Sprouts are nice to eat! Sprouts are good for you! Who says?
William Haines, whose family have been farming sprouts for three generations in Chipping Campden in the Cotswolds is persuading children that sprouts are nice to eat.
Sprouts are like Marmite – you either love them or hate them – there is no in between. The sprout was voted Britain’s least liked vegetable in 2002 but William believes that people always say that they don’t like sprouts but that is because they only have them once a year at Christmas and then they don’t know how to cook them. The old varieties were bitter but new types are much sweeter and therefore more appealing to all.
He tempts the children by serving recipes with hidden sprouts- sprout fritters, sprout cake and battered sprouts – and has a 80% success rate in converting them over to the benefits of the sprout.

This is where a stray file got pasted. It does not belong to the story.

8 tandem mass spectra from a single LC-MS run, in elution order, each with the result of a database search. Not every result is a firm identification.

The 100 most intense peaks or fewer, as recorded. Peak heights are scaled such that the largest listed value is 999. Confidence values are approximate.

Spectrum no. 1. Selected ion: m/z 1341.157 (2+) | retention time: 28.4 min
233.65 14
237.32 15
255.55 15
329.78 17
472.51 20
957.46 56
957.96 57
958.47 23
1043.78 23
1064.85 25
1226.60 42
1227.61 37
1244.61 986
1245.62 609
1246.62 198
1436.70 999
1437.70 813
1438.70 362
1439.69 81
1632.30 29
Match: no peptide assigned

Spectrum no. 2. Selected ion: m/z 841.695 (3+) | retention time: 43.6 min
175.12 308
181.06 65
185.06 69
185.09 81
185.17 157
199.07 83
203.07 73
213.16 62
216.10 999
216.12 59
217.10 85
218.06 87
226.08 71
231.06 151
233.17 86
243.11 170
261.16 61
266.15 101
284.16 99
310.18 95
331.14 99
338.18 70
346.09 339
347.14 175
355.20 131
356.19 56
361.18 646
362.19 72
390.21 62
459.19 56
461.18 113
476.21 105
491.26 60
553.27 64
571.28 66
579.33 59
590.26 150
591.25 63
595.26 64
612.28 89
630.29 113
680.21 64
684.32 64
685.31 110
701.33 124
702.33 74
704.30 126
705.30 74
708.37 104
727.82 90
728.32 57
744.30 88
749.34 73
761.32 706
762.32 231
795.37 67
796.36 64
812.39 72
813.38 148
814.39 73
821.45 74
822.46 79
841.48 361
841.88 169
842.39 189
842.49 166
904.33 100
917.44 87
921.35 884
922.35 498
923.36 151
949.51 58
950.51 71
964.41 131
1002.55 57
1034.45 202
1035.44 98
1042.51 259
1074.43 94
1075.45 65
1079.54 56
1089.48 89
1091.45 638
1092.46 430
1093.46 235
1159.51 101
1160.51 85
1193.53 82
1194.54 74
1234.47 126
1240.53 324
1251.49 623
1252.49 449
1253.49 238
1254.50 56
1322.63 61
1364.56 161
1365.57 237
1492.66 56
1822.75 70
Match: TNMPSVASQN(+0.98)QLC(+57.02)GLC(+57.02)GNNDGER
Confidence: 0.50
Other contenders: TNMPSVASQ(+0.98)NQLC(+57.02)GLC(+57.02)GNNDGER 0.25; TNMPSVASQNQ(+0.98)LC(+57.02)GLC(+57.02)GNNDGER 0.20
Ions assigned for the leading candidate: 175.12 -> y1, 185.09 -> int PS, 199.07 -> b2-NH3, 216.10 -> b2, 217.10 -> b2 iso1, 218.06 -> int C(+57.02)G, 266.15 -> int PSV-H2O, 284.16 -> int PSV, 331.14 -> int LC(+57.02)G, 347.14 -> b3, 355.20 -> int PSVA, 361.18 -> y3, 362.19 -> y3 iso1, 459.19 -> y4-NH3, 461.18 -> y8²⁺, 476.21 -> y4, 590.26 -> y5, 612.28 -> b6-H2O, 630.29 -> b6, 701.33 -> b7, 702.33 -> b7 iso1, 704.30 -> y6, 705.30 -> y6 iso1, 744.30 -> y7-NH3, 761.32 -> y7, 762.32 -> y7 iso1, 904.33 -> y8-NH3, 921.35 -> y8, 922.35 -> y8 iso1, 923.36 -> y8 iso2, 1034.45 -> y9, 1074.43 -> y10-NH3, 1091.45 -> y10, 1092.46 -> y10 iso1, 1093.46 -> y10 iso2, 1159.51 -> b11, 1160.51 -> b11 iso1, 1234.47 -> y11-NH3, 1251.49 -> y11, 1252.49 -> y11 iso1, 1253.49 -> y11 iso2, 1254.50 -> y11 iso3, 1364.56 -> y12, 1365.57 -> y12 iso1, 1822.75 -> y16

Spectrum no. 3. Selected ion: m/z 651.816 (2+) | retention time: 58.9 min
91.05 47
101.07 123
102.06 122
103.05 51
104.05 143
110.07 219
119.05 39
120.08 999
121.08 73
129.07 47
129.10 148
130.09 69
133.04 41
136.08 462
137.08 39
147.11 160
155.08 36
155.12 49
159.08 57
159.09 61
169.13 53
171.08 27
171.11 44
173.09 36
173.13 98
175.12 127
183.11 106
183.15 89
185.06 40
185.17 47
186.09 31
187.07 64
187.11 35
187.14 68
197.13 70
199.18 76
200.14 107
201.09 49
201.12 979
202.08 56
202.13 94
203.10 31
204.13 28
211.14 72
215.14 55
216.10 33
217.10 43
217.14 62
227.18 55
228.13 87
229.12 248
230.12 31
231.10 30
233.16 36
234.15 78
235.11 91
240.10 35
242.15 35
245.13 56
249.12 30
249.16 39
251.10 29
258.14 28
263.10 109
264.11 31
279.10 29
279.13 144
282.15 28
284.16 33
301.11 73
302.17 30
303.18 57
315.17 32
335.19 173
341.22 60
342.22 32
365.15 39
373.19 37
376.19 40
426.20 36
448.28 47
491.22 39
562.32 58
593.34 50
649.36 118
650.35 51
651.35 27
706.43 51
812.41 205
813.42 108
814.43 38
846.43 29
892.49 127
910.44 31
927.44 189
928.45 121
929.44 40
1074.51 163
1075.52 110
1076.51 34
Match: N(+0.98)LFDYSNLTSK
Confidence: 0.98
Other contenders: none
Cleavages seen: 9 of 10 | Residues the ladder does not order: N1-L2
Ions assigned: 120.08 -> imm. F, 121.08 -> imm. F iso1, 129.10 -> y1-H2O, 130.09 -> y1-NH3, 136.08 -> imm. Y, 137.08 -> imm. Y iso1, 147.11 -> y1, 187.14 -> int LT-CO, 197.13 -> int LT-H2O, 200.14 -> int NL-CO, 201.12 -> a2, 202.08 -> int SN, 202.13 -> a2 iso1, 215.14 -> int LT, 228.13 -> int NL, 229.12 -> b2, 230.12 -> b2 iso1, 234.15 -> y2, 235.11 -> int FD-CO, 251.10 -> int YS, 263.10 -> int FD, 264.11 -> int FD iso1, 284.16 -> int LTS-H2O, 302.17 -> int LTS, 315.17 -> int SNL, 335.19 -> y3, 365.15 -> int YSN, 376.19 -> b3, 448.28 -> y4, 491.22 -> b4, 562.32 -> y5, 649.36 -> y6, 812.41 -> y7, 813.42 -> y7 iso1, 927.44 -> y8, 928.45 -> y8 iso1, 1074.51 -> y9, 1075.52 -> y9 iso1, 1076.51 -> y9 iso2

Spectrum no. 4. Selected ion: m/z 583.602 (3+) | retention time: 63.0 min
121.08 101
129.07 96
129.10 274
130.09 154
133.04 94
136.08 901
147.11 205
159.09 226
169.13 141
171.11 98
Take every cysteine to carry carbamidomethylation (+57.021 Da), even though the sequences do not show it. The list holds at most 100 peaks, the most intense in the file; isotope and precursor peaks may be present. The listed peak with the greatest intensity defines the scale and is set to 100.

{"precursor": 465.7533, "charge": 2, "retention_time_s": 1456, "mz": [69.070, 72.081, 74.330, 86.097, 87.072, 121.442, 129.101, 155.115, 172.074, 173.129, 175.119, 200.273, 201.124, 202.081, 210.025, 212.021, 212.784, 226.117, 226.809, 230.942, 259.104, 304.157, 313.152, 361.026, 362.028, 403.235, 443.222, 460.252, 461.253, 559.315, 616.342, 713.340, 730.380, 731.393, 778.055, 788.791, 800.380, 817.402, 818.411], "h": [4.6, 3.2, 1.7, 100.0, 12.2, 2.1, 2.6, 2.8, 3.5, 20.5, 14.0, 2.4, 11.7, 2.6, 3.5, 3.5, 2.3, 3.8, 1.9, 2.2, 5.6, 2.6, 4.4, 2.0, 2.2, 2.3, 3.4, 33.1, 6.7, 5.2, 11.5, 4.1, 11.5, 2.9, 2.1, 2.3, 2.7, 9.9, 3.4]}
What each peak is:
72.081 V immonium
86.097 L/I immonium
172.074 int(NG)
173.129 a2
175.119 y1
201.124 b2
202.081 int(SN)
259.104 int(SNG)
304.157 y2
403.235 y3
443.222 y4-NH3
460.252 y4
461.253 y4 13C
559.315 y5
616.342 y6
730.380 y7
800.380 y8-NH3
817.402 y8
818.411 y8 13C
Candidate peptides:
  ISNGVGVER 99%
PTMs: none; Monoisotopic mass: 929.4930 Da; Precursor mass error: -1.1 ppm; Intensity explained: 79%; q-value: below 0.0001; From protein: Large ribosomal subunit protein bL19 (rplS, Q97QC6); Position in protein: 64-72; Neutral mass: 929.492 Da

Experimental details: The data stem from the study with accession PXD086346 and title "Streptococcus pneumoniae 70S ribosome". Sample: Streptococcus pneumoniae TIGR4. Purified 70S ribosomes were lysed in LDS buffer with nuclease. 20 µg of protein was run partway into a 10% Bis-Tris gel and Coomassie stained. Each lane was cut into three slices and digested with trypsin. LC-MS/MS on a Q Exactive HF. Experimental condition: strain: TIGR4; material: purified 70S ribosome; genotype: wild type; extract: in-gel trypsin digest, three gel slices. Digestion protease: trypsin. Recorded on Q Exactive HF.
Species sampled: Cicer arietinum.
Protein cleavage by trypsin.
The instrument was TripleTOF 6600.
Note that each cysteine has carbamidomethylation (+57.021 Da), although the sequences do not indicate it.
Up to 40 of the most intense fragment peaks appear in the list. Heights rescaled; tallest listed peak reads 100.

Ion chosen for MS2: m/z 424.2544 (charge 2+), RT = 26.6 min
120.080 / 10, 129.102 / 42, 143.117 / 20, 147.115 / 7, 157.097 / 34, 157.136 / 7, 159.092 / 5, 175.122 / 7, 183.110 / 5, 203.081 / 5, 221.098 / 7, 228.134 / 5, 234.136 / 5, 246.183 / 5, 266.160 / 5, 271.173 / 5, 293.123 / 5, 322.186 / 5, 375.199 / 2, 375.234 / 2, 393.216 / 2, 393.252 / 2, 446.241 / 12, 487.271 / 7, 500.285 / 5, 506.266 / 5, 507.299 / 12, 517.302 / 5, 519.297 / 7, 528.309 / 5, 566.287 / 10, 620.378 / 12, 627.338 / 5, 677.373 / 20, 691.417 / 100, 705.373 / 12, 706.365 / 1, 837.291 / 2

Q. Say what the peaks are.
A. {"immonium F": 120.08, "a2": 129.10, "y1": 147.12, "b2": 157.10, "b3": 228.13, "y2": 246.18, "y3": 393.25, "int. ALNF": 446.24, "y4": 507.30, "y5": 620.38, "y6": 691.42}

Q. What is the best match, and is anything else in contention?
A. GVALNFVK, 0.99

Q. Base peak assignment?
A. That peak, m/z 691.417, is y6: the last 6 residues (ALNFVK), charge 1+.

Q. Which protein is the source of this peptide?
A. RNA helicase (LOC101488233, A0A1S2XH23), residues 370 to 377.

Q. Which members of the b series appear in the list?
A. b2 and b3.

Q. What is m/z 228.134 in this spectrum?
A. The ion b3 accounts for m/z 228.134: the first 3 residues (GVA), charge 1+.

The sprout is one of the few fresh vegetables on our plates in the depths of winter and they are a nutritious treat when properly prepared. They are very low in fat and sodium and high in dietary fibre and vitamin C. Weight for weight sprouts have three times the level of vitamin C of an orange and just four to six sprouts contain the adult daily dose of vitamin C. They are also a good source of vitamin D and folic acid during pregnancy and have specific health-promoting compounds called glucosinolates which may help to prevent cancer.
All in all they have a lot going for them so get some in for Christmas and also get all the family to eat them throughout the winter months.
Sprouts are part of the cabbage family and British farmers produce more than £30 million worth of sprouts a year. Sprout tops, once a poor man’s food, are now one of the most fashionable vegetables around and can be found on the menu of many top-class restaurants throughout the UK.